No regulation has had as great an effect on the risk-taking of the banking sector than the lifeguard role of central banks (and now finance ministries, as well). This has taught the major financial players to take hair-raising risks in the knowledge that they can privatize any gains and socialize any losses because they are too big to fail. The dilemma, however, is that they would never have grown so big if they had not had that safety net. Present-day capitalism is sometimes attacked for being nothing more than a “casino economy.” But I know of no casino where the head of a central bank and the finance minister accompany customers to the roulette table, kindly offering to cover any losses.

    The problem is, we do not have a casino economy. To borrow a metaphor from child rearing, we have a “helicopter economy.” Helicopter parents hover over their kids, preventing them falling and hurting themselves. This means their children never grow up and learn to see dangers for themselves. And for this very reason, such children will eventually fall in more serious and dangerous contexts instead, because risk is part of the human condition. The helicopter economy works in a similar way. The government hovers over the banks and investors, making sure they do not get hurt too badly (and cleaning up any messes they leave behind.) Whenever there is an accident, the benchmark rate is lowered, the central bank extends credit and taxpayers’ money is pumped in. The players never learn to look out for risks; they just continue their reckless behaviour, and sooner or later they will fall off a ledge that they were not watching out for and pull us all down with them.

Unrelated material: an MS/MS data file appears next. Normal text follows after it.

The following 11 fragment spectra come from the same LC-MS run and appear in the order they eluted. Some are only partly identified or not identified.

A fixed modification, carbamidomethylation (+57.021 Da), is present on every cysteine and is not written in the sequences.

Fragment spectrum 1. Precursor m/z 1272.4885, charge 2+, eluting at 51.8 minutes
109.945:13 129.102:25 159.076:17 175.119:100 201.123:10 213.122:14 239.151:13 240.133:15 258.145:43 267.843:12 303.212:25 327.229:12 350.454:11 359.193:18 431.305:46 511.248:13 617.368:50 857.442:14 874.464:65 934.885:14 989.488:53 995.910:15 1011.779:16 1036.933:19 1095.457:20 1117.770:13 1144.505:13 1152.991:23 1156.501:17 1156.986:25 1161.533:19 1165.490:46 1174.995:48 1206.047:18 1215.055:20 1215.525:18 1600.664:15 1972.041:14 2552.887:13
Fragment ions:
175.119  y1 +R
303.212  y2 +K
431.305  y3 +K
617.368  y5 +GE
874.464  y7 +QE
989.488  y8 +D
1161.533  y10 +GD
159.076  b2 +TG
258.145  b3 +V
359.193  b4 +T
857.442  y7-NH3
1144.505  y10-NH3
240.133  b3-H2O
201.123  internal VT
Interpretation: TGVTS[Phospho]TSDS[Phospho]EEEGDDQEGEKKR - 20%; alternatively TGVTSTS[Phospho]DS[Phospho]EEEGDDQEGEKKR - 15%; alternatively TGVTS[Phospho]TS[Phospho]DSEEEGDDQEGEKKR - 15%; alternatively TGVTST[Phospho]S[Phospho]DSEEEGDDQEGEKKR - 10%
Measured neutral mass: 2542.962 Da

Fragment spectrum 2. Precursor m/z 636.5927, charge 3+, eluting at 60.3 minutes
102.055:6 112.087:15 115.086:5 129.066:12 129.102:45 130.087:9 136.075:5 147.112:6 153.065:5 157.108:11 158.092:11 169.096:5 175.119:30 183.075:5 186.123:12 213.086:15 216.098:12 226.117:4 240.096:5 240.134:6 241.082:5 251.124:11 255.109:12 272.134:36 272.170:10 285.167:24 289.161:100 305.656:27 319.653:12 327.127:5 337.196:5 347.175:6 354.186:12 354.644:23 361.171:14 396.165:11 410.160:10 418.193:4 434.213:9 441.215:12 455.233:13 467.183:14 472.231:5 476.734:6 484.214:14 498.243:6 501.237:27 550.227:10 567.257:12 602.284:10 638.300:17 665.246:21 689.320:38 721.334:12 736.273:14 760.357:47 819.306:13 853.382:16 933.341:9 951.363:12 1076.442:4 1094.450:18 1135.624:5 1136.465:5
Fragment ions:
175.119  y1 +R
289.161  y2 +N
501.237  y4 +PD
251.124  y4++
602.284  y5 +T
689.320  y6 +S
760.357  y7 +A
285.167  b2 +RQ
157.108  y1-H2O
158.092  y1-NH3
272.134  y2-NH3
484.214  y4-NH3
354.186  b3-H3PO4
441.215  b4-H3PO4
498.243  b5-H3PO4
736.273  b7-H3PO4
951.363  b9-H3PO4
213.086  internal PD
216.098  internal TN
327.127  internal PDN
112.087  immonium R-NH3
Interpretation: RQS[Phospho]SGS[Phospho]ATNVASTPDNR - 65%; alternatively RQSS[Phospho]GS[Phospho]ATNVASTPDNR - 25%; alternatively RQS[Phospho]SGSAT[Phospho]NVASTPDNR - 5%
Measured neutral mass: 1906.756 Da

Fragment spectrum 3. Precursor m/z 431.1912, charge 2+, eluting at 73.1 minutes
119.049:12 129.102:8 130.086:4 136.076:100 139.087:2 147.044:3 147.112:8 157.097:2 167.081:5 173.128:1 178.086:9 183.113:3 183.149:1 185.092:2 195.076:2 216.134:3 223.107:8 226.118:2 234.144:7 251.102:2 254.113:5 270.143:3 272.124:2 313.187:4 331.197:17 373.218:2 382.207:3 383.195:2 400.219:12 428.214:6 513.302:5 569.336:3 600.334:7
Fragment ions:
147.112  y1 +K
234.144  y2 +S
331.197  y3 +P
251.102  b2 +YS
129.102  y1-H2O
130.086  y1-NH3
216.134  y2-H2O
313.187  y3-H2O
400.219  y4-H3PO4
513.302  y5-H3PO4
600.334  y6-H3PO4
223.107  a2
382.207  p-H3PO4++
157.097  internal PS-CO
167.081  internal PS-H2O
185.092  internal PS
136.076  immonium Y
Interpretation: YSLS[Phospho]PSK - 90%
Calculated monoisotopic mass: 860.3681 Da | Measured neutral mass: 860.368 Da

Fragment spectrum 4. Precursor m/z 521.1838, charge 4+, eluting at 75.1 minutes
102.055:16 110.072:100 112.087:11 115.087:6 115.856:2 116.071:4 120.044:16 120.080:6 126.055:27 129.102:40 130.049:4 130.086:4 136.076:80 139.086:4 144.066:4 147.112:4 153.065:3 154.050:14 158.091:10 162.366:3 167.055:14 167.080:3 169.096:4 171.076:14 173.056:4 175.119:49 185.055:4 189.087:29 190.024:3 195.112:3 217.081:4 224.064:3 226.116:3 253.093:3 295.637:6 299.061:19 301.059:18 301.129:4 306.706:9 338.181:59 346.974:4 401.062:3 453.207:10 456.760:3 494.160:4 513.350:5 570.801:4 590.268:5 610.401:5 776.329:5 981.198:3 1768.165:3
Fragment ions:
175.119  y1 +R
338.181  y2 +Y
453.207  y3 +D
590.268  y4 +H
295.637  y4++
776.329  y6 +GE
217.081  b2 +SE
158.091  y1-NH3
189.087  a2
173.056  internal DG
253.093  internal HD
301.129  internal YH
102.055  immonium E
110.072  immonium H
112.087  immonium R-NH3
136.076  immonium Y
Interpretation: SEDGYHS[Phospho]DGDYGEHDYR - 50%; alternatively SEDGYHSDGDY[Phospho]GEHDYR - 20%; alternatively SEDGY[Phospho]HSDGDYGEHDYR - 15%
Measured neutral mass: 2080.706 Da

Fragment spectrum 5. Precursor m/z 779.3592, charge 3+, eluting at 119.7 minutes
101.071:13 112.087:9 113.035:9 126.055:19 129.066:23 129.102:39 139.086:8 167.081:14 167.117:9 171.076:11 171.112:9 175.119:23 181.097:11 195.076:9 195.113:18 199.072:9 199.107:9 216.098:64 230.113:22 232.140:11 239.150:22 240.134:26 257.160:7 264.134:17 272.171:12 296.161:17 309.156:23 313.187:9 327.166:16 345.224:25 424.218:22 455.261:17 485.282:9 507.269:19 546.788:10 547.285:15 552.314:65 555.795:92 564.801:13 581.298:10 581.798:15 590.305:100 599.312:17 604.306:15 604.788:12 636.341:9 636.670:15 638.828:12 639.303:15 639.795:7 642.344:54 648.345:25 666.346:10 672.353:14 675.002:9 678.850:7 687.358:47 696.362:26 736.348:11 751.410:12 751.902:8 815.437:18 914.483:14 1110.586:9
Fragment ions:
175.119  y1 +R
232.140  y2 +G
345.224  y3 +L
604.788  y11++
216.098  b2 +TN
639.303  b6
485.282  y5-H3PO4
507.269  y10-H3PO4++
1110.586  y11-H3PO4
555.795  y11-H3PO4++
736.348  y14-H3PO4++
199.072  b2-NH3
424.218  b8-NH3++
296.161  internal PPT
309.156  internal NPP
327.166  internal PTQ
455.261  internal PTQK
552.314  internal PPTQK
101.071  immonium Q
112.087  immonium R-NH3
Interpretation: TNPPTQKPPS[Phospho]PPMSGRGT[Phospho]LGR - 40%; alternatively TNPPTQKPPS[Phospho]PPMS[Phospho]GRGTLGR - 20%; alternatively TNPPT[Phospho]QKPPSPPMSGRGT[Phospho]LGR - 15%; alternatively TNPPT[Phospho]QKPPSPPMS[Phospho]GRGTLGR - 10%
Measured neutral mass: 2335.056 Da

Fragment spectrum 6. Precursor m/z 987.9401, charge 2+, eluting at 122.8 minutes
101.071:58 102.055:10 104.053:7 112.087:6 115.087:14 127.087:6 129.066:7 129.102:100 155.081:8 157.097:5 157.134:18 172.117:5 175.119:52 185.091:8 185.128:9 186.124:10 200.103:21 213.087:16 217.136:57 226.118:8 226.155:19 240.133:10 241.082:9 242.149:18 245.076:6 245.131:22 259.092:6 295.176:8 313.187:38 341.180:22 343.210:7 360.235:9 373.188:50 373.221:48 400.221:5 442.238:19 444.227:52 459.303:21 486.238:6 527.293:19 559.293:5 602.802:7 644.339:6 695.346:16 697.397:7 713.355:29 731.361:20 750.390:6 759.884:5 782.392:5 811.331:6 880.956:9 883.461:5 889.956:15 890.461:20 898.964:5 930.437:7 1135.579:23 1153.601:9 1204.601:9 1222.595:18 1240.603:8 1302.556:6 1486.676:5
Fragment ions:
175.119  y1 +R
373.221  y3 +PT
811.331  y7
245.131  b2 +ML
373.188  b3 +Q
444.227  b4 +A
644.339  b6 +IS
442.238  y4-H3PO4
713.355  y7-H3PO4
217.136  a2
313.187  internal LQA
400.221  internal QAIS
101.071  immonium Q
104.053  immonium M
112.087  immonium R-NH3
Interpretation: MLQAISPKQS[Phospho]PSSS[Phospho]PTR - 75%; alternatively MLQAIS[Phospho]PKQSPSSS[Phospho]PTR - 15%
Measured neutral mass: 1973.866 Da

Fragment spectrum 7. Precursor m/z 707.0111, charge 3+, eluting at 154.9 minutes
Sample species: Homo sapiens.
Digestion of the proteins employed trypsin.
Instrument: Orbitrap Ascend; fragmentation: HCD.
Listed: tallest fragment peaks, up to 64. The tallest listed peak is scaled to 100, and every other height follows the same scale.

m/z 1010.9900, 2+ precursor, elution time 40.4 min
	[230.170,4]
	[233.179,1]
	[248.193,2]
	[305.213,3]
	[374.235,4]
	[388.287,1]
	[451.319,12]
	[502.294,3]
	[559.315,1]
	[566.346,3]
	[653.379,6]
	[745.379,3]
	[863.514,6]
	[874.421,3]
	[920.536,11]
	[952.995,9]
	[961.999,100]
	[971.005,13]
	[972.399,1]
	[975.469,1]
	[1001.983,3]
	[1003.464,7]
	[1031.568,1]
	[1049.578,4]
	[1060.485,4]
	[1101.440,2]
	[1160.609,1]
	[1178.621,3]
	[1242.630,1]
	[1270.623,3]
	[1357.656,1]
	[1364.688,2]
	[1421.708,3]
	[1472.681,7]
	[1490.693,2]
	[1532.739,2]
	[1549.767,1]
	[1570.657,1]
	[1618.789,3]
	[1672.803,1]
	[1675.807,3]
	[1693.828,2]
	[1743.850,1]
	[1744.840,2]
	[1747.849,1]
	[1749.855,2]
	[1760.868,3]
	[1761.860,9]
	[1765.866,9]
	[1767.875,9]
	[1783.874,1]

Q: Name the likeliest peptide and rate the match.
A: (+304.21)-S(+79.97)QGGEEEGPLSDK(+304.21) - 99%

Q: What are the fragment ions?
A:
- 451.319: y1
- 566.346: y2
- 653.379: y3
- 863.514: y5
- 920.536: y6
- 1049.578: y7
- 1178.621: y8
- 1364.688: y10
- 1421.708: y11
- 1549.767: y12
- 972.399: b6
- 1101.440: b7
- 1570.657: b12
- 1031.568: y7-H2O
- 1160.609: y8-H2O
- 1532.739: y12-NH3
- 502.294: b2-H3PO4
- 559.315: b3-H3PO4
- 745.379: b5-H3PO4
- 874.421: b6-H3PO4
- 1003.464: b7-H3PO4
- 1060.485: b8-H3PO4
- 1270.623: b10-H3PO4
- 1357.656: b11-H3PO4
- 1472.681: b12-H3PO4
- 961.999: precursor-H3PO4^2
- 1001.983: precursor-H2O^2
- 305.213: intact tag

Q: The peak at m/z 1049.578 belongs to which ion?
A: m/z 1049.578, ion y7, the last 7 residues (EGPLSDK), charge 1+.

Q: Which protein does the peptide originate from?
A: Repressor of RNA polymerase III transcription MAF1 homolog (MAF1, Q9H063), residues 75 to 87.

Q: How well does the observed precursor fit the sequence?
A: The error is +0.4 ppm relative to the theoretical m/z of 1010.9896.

Capitalism without bankruptcy is like Christianity without hell — it loses its ability to motivate humans to be prudent or respect their fears. If completely removing the safety net from under the financial market is not politically feasible, then it is necessary to make a division so that they protect only pared-down banks engaging in simple operations. All other financial institutions should be told in no uncertain terms that the government’s only responsibility to them, if they fail, is to wish them luck.

    Found it yet?

    Read those last two sentences again, particularly the first of the two.